Tuesday, 28 December 2010

Ennerdale Rubbish Problem - it's better BUT it's not a solution

On the night before Christmas Ennerdale House got a Christmas present.

FINALLY after 56 DAYS some additional non-recycling bins were delivered to accommodate all the rubbish too big to go down the chute and not suitable for recycling.  

24th December 2010:  Extra new bins on the left
Now where have they been hiding for the last 2 months?
It's just a pity that nobody thought it a good idea to tell residents what they should now do.

As a result on 26th December, although the area around the bins is a lot better than it would have been otherwise..........

26th December 2010: No rubbish left on the ground or next to bins - at long last! BUT....
.....the fact remains that 

  • the recycling bins are contaminated and 
  • all the bins are on view when they should be screened from view as per the standard for all residential estates.

As a result the rubbish in the contaminated bins was not collected on 27th December when rubbish collections started up again.

27th December 2010:  Contaminated recycling bins - NOT collected 
MERA believes that the reasons why the recycling bins are contaminated are:
  • there are not enough "ordinary" bins for rubbish which cannot be recycled and hence rubbish is put in any bin which has space
  • there are no signs next to the bins telling people what to do
  • communication with residents of Ennerdale House has been ineffective.  For example it assumes all flats have at least one resident who can read long complicated letters in English - which is unlikely.
What is still required before this problem is resolved?
Communication will be considered effective ONLY when ALL residents understand where to put their rubbish because communication had been community oriented and accessible.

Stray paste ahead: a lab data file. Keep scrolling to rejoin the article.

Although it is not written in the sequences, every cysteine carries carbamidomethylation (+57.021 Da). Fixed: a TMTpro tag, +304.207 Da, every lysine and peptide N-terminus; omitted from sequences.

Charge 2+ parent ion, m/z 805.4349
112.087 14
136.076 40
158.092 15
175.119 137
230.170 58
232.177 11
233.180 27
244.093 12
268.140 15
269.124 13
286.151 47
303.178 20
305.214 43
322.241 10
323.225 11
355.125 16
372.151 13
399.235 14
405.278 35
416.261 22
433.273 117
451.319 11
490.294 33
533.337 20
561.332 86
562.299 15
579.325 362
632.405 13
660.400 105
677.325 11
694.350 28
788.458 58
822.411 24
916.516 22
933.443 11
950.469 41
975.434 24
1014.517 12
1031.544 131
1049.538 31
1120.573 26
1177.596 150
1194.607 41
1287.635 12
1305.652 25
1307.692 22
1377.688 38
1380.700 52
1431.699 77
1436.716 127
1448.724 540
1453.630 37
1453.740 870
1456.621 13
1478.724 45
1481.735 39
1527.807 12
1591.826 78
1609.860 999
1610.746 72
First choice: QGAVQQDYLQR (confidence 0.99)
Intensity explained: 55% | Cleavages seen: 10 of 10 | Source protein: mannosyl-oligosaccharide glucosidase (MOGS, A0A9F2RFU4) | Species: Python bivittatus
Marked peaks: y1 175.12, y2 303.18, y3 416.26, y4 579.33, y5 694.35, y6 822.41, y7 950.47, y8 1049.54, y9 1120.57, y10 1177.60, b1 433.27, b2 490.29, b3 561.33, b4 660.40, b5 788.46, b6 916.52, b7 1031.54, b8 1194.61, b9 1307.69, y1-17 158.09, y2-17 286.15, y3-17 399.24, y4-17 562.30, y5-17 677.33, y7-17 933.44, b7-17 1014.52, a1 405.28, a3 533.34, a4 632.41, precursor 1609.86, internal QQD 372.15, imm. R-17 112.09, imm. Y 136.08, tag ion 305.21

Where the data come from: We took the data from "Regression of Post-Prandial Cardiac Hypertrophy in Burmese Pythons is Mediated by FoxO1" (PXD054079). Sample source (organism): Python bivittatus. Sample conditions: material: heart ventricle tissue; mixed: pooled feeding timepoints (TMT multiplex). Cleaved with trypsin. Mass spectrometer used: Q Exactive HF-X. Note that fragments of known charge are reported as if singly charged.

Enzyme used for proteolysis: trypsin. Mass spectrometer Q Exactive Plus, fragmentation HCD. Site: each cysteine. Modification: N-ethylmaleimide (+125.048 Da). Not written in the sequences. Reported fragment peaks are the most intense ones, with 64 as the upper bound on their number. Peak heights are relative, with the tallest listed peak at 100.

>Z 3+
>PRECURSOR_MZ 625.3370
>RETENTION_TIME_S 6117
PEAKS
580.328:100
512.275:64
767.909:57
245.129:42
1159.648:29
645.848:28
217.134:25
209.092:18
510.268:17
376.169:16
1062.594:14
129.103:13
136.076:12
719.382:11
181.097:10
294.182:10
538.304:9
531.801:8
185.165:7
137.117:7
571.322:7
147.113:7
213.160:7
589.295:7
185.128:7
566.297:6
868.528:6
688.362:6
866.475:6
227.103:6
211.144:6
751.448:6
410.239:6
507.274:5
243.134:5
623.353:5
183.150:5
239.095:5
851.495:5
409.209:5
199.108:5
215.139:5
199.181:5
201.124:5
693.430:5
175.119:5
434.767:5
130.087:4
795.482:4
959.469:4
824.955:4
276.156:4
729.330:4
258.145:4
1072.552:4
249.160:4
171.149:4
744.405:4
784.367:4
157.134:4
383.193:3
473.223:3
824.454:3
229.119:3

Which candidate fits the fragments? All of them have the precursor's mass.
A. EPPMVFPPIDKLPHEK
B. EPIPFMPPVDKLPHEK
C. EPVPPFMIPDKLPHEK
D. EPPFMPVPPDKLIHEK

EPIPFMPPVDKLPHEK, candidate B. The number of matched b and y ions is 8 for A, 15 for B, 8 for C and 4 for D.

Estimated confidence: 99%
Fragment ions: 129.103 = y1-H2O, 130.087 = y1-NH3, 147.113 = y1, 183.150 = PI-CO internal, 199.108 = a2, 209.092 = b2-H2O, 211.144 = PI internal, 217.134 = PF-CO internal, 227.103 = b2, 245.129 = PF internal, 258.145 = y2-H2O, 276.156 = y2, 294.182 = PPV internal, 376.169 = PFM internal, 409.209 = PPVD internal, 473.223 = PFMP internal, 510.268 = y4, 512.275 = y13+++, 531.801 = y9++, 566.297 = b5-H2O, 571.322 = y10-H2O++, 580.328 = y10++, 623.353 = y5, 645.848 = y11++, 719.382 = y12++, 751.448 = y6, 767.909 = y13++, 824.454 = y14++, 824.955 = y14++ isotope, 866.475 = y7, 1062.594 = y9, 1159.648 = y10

Put simply it's not whether a letter has been sent - it's whether a letter has been understood!

Waste management and collection will ONLY be considered efficient and effective and of an appropriate standard for a domestic residential environment when 
  • there are enough "black" bins for all the non-recycling rubbish
  • communication about which bins to use for which rubbish has improved at the bin site
  • bins are emptied on a frequency which means they never overflow
  • all contaminated recycling bins are dealt with promptly
  • an appropriate place is designated and signposted for all large items left out for disposal
  • residents are treated with respect and a safe designated bin/rubbish site is SCREENED from view/the entrance to the Ennerdale site - as is the standard for all other areas of the estate.  There other more appropriate places to put the bins which mean they are not on view to those entering and exiting Ennerdale House.  

The role of EastendHomes Board Members / Mile End East Ward Councillors

We will now be asking EastendHomes Board members and local ward Councillors Rachael Saunders and Councillor Motin Uz-Zaman to do a Councillors Enquiry to find out why the simple action of providing extra bins took Tower Hamlets Council a total of 56 days - during which time residents have had to endure piles of unsightly rubbish at the entrance to their homes.

Links to previous posts about this problem - all of which have been ignored to date:

The problem was first reported to the Council on 31st October 2010 after Telford Homes blocked off the access to the rubbish skip at the rear of Ennerdale House without any prior notice.

One working days left before our complaint 
to the Council goes to the Ombudsman.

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